Since then, Trump — who’s campaigning on “America First” and “Make America Great Again” platforms — has come under fire for suggesting that NATO is obsolete and for asserting that women who have abortions should be punished.
Among American Jews, he generally inspires a mixture of puzzlement, anxiety and dread.
Jews were perturbed by his insensitive request that supporters at a rally should raise their right hands in a salute suggestive of Nazi Germany or fascist Italy. And they were upset by his evasiveness before denouncing the professional racist/white supremacist/Jew baiter David Duke. On May 6, Trump most definitely disavowed Duke after one of his vintage antisemitic rants, saying that “antisemitism has no place in our society.”
Trump — whose daughter Ivanka is a convert to Judaism and is married to Jewish real estate tycoon Jared Kushner — also caused something of a commotion when he said he would be “neutral” in peace talks between Israel and the Palestinians.
He has since labelled himself as a true and reliable friend of Israel, denounced Obama for having “snubbed” Israel, vowed to move the U.S. embassy from Tel Aviv to Jerusalem, encouraged the Israeli government to build yet more settlements in the West Bank and urged the Palestinian Authority to recognize Israel as a Jewish state.
And much to the delight of conservative-minded Jews and Israel’s current right-wing government, he has promised to “dismantle” the nuclear agreement signed by the six major powers and Iran.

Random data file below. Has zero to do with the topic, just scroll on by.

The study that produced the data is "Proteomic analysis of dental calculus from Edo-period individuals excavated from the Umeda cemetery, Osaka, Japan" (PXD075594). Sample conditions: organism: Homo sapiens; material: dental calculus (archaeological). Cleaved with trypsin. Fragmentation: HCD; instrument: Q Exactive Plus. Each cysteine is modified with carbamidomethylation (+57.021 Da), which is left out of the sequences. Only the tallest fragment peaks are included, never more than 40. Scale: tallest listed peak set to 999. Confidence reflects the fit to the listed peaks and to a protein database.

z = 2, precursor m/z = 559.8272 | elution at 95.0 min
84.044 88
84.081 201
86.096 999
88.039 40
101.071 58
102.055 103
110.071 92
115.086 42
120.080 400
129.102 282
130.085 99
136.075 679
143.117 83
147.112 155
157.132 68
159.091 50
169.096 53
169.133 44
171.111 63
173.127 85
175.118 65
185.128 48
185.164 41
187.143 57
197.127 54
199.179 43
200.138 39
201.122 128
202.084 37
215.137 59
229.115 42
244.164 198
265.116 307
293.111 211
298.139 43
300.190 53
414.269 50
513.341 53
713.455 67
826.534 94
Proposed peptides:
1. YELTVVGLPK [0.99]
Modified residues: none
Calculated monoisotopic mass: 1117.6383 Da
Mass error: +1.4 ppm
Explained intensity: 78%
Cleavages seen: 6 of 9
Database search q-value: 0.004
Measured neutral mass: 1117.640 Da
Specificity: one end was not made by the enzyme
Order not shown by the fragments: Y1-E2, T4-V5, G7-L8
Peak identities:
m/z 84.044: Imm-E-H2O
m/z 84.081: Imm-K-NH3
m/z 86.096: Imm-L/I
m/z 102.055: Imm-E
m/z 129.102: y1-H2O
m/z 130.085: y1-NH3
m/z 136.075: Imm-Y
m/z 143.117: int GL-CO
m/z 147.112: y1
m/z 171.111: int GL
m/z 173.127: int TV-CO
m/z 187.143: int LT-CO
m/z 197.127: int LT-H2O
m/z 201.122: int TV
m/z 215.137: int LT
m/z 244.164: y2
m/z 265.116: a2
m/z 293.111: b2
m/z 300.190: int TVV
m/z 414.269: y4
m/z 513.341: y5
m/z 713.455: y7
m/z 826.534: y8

These statements may please Jews in the politically conservative and religiously Orthodox camp, but the vast majority of Jewish Americans will vote for Clinton, if past elections are any guide. Historically, Jews have favored Democrats over Republicans by a very wide margin.
Trump, of course, is not reliant on Jewish voters. He appeals, in the main, to a base of blue-collar and middle class workers whose manufacturing jobs have been drained away or are threatened by the new global economy, who are disgusted by the specter of rising income inequality, who think that immigration reform is long overdue and who are fed up with the business-as-usual political system in Washington.
Although he comes from the moneyed class, the one-percenters who have not been touched by the vagaries of the economy, Trump is boldly challenging the status quo. Like Democrat Bernie Sanders, he’s an anti-establishment politician. It’s clearly one of the reasons why Trump arouses so much fear and trepidation within the ranks of the elites.
Widely seen as a populist and nativist, Trump reminds me of the character Howard Beale in the 1976 Hollywood movie Network. In a memorable line, Beale declares, “I’m mad as hell and I’m not going to take it anymore.”
Disaffected Americans perceive Trump as a latter-day Howard Beale, an independent, unencumbered, outspoken politician/entertainer who will cut through the cant, tell it as it is and shake up the system, for better or worse.
Believe me, believe me.